A Novel – Crooked Cat Books
I never thought this would happen to me, not in my wildest dreams. When I was a kid, I wrote plays for my teddy bears to perform. Now I can hardly believe what’s happened. My new novel, The Punished, has been published. Alexis’s story – from downtrodden to triumphant. Reviewers say it’s, “awesome”. Have you reviewed it yet?
Tyneham, Dorset, England, 1982
UNLESS CLEARED THROUGH
MILITARY LIVE FIRING RANGE
Alexis saw the bright red sign on a farm gate followed by a burnt-out tank lying on its side in a ditch, moss growing over the tracks and the turret sticking out. A deserted ruin was not what she expected.
“This can’t be the Tyneham in mum’s photo, Teri,” she said.
“Must be a mistake. Let’s see that photo again.”
But Tyneham it was, festooned with military debris, red flags and warning signs promising instant annihilation for anyone who strayed off the beaten path. An empty, grey car park was surrounded by barbed wire with municipal concrete slabs, green barriers and yellow height restriction signs. A battered, rusting steel sign demanded fifty pence for the day with assured clamping damnation for anyone thinking of chancing it.
“I have to admit,” Alexis said, cutting the engine. “I don’t see the attraction of Tyneham.”
“There isn’t even a postage-stamp view of the sea. Wrong village. Wrong planet.”
“Well I’ve no intentions of going back,” said Alexis.
The hire car creaked and cooled like a clapped-out boiler, the muted radio bleating something about snow pushing into southern approaches that evening. Alexis’s heart sank as she folded the OS map.
“I suppose we’d better get on with it,” she said, feeling the car rock gently in the gale.
She opened the door and held on with both hands, leaning into it and stepping into what remained of Tyneham, an investigative wind blasting from somewhere between Iceland and Siberia stripping the skeletons of Tyneham’s buildings bare. Alexis stood in front of a laminated, You Are Herelectern which attempted to explain why anyone would pay fifty pence to see a moss-stained water fountain, a frozen pond, a sprawling tree and a white telephone box.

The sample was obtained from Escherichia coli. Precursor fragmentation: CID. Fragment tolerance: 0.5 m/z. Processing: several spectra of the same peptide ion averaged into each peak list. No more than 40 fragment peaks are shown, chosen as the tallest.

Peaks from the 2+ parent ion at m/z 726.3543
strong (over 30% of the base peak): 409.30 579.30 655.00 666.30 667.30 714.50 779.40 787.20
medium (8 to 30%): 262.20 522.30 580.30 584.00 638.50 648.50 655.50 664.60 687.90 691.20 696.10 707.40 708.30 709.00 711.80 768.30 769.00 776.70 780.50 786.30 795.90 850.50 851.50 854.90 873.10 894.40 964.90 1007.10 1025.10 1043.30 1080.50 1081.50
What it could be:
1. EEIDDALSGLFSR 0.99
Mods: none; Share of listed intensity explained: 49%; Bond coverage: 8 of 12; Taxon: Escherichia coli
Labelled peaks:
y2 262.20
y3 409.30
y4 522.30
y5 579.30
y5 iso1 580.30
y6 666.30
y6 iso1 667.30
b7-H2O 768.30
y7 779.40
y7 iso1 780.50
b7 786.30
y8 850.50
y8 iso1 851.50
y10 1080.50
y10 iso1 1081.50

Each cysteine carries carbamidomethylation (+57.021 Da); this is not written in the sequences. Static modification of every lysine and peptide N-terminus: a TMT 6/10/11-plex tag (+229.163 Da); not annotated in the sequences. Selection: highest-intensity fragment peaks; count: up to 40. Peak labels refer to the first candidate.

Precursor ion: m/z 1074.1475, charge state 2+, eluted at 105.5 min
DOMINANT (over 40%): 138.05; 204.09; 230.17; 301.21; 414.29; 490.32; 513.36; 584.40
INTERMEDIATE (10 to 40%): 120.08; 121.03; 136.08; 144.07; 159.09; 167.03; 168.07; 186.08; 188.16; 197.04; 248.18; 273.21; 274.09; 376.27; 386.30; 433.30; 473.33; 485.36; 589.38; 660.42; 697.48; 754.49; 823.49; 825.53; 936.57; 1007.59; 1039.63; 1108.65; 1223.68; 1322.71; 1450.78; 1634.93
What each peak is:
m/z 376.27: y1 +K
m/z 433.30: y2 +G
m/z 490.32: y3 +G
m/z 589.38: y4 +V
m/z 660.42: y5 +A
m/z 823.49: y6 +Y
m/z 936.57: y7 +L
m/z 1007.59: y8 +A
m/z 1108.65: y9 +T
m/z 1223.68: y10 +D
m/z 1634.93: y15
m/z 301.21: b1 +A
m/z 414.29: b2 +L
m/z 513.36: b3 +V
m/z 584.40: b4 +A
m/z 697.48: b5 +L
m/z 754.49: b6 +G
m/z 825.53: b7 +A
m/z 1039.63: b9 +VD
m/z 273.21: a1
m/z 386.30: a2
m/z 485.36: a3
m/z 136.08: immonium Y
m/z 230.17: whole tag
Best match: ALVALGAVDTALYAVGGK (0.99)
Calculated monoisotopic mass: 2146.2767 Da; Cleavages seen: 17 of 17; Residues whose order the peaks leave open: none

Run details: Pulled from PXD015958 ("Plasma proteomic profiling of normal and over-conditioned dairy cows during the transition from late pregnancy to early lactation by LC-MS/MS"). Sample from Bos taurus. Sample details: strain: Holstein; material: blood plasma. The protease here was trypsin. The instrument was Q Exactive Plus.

“For the ghosts to phone home,” said Alexis, pegging her hair back.
Above all there was no sign of the manor house mum requested in her will.
“Tyneham has officially been deemed a ghost village since 1943 when the army moved in,” said Alexis.
“Could have worked that one out.”
“It says, On account of the live tank firing range, red flags are flown when firing is taking place.”
“What are those?”
“Red flags,” Alexis replied, seeing the frayed remains fluttering. “I wish I’d checked before leaving. A ghost village in the middle of a live firing range on a freezing cold day in December is the last place I want to be.”
“Maybe we should complete the official bit right here and go.”
“No I don’t want to let her down,” said Alexis, kicking a mossy stump. “She specifically said the manor on December the 17th. She wouldn’t recognise the place now.”
“Well that probably was the manor you just kicked.”
Tyneham Manor, the ivy-clad Elizabethan house and the location of mum’s smiling friends in the glorious summer of ‘44, had been reduced to nothing. Alexis heard distant waves.
“There has to be somewhere suitable,” she said. “After all we are on the coast.”
The Punished – defiant, coming-of-age
“The writing is awesome and the pacing measured. I enjoyed the dialogues, the well-developed setting, and the balanced and deft writing. The Punished is, without doubt, a work of great entertainment, a book with great psychological allure and emotional depth.” Romuald Dzemo.